Story: Country towns

Page 1. Origins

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A country town is a place in which the economic and social life of the community depends largely on the needs of the surrounding farms.

Country towns are not the same as small towns. There have always been some small New Zealand towns which have had no relationship to farming. Some were port towns, like Lyttelton, which owed its population and economic activities to the ships which called and the seamen and dockworkers who lived there. Others were primarily mining towns, like Denniston on the West Coast or Waihī in the Coromandel.

Country city

Clarence Beeby remembered Christchurch in the early 20th century as having ‘something of the character of a market town, of a Feilding or a Waimate, with cathedral and university added. Wednesday was Sale Day, when the country came to town. Farmers and their sturdy wives invaded the streets, and it was not until late afternoon when they departed by train or gig, Model-T or capacious Sunbeam, that we others emerged to re-take our city.’ 1

Some country centres have been townships (in census terms under 1,000 residents) rather than towns – little more than a wide street with a church, a general store, a pub, a petrol station and a hall. Others have been large, with city status (over 20,000 residents) – but they continued to have a close relationship with their farming hinterland. Christchurch is an example – in the 19th century, landowners would go there to visit the bank manager, buy supplies, and perhaps go to the races or the A & P (agricultural and pastoral) show. At least until the Second World War, Christchurch continued to function like a country town in many respects.

Farm or town – which came first?

In Britain, villages were often the centre of the farm. Labourers would live in the village and go out to the fields during the day. In non-Māori New Zealand this was rarely the case. Often settlement on the land came before townships. On the pastoral east coast of the South Island, farm workers lived on the sheep runs in men’s quarters or around the homestead. Only later did independent farm contractors such as shearers or blacksmiths begin to settle in townships – so some early Canterbury and Otago townships consisted largely of men.

In Taranaki too the first settlers lived in clearings in the bush. The township of Kaponga was simply the word ‘Kaponga’ scrawled in charcoal on a pukatea tree. In other North Island bush settlements, such as Dannevirke in the Seventy Mile Bush, the township's inhabitants were responsible for opening up the country. The first inhabitants worked as sawmillers cutting trees or as navvies on public roads. Only after they had done their work was farming possible.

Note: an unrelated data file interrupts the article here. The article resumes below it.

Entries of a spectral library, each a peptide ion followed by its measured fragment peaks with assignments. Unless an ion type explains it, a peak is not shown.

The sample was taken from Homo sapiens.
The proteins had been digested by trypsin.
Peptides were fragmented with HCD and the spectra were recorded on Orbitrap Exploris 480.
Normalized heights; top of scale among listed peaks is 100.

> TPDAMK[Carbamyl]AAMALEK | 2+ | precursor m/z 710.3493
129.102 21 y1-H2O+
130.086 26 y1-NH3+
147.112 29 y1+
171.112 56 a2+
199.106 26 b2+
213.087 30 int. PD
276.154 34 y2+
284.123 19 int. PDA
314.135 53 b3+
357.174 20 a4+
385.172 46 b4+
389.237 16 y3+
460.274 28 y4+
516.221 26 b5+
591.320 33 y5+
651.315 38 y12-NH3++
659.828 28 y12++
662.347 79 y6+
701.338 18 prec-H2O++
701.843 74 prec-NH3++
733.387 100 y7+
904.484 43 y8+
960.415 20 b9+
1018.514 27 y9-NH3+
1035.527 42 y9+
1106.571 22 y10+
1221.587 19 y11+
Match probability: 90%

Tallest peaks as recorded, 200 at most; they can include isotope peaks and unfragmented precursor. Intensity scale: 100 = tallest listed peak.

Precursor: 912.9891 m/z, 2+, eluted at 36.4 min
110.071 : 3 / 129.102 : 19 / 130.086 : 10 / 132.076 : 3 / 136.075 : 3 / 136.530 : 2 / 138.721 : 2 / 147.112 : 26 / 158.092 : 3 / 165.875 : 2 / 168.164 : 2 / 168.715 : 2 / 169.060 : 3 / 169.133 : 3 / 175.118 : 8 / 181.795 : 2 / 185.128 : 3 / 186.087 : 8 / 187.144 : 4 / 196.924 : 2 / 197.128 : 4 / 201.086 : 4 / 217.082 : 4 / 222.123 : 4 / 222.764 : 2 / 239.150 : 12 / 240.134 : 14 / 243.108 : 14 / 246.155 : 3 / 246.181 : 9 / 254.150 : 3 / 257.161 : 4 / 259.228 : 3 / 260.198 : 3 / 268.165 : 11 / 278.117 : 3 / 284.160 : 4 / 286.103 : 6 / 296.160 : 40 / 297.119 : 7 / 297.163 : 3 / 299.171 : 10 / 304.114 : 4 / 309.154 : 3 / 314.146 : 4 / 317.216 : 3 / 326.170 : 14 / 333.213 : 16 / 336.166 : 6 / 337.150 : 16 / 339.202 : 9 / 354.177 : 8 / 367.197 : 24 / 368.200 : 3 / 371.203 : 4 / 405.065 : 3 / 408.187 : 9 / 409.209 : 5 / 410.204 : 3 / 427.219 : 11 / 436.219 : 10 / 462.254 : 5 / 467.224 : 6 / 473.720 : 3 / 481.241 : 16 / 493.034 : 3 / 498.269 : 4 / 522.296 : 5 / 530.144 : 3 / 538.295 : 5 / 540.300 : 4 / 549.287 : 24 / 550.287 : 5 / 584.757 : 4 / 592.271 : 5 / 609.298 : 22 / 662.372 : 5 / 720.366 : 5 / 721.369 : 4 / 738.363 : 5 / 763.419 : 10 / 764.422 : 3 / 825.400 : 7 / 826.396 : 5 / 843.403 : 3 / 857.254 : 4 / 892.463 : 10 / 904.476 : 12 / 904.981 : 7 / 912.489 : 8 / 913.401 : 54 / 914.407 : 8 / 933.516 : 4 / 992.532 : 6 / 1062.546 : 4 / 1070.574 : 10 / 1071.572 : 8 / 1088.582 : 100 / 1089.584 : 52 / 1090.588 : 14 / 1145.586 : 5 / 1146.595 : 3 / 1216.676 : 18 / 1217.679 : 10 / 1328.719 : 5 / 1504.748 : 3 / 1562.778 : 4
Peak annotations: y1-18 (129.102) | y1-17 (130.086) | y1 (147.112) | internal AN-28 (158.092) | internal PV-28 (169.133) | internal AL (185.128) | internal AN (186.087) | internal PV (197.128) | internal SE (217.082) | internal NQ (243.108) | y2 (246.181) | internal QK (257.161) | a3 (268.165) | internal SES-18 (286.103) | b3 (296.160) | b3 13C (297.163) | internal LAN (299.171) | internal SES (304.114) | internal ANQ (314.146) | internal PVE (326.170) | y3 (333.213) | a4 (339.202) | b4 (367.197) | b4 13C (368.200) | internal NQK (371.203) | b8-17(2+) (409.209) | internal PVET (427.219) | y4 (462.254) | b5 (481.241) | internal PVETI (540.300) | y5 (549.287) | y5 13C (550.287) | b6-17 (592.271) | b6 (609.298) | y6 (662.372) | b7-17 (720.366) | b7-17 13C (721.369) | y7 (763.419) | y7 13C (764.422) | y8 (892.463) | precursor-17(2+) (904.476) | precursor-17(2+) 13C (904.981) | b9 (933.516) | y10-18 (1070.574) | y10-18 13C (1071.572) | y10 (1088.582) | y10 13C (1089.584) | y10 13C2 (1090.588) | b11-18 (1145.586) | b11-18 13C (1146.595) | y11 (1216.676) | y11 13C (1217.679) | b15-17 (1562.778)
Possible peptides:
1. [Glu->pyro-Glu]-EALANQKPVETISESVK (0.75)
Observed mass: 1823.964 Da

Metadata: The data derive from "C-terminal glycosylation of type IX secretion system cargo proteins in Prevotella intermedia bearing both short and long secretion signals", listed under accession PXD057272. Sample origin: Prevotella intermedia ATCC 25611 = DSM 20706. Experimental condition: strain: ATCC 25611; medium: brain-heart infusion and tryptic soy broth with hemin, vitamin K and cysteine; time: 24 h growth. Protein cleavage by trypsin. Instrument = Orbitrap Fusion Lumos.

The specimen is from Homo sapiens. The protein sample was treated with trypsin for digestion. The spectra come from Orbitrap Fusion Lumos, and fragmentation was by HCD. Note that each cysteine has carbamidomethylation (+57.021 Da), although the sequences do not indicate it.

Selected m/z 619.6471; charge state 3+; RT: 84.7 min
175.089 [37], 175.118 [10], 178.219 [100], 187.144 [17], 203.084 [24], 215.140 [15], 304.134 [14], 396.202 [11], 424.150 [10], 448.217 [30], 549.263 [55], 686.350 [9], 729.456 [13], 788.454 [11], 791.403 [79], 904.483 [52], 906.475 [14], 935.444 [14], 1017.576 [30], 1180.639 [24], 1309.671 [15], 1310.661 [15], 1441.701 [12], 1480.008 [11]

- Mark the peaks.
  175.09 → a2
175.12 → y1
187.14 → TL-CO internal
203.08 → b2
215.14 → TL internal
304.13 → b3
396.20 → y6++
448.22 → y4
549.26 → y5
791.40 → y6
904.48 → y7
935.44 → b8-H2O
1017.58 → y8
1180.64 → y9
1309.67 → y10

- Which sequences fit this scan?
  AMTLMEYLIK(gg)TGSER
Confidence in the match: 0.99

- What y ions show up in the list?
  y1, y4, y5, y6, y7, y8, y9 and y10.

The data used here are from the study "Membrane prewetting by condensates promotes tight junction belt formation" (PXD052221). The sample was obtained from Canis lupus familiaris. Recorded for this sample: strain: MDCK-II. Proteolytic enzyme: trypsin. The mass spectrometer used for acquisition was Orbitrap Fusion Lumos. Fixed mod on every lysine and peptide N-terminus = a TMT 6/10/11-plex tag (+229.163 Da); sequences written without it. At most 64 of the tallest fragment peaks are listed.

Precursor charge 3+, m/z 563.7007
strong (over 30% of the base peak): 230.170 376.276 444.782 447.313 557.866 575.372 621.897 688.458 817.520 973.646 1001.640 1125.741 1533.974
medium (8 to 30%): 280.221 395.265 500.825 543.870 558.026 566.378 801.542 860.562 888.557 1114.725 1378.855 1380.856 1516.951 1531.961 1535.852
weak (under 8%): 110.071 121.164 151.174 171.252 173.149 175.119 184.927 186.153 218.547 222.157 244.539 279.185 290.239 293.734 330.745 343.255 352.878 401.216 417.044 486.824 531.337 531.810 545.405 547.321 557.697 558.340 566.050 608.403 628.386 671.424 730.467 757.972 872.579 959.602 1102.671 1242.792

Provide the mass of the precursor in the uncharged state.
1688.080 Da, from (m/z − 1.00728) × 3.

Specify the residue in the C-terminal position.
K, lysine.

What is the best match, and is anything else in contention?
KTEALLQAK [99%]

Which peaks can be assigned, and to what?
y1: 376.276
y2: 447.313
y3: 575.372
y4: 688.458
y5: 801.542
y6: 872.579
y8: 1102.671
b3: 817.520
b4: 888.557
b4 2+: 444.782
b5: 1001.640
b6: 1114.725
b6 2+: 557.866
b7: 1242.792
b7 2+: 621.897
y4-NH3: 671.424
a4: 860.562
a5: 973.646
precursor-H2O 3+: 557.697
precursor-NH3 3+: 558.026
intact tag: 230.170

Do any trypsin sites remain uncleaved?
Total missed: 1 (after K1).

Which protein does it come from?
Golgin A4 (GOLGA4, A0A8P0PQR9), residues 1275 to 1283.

Planned towns

Many townships were conceived first on paper. Some were founded by governments, both national and provincial. Others were founded by private companies or individuals. Timaru had one part laid out by the Rhodes brothers, and then the government surveyed a second town further south.

When promoters sold off blocks of farmland in a new area, they also usually surveyed townships and auctioned town sections alongside farm sections. Sometimes people bought them for purely speculative reasons; but often the town sections remained unsold. The very wide streets and chequerboard street arrangement of many rural towns was the long-term legacy of these speculative founding aspirations.

Transport centres

Many townships grew because of transport needs. Settlements would spring up where travellers had to wait for a ferry, or where coaches stopped on a long journey. An accommodation house at the river crossing preceded the township of Waiau in North Canterbury. The country’s rugged topography accounted for the proliferation of small townships, which in the 19th century were some hours’ travelling time apart.

Railway lines explain the existence of many places. At railheads, where the lines stopped, a settlement would emerge. In Canterbury, Culverden was born when the line stopped there in 1886. Saleyards followed two years later. Amberley, Leithfield and Methven also became significant country towns because of the railway. Mangaweka began as a base for building two railway viaducts, and only later became a rural servicing centre. Tīrau took off because it was the junction of two highways. Country towns were often processing points for farm goods going to ports or larger markets.

Later country towns

Many townships came to serve the surrounding country only after they had been born for other reasons. Tairua on the Coromandel Peninsula was originally a wharf town for loading timber; Geraldine and Oxford in Canterbury were sawmilling settlements. Hāwera and Te Awamutu were military bases in the New Zealand wars. All became country towns.

  1. C. E. Beeby, ‘Introduction.’ In H. C. D. Somerset, Littledene: patterns of change. Wellington: New Zealand Council for Educational Research, 1974, p. xi. › Back
How to cite this page:

Jock Phillips, 'Country towns - Origins', Te Ara - the Encyclopedia of New Zealand, (accessed 21 June 2024)

Story by Jock Phillips, published 24 Nov 2008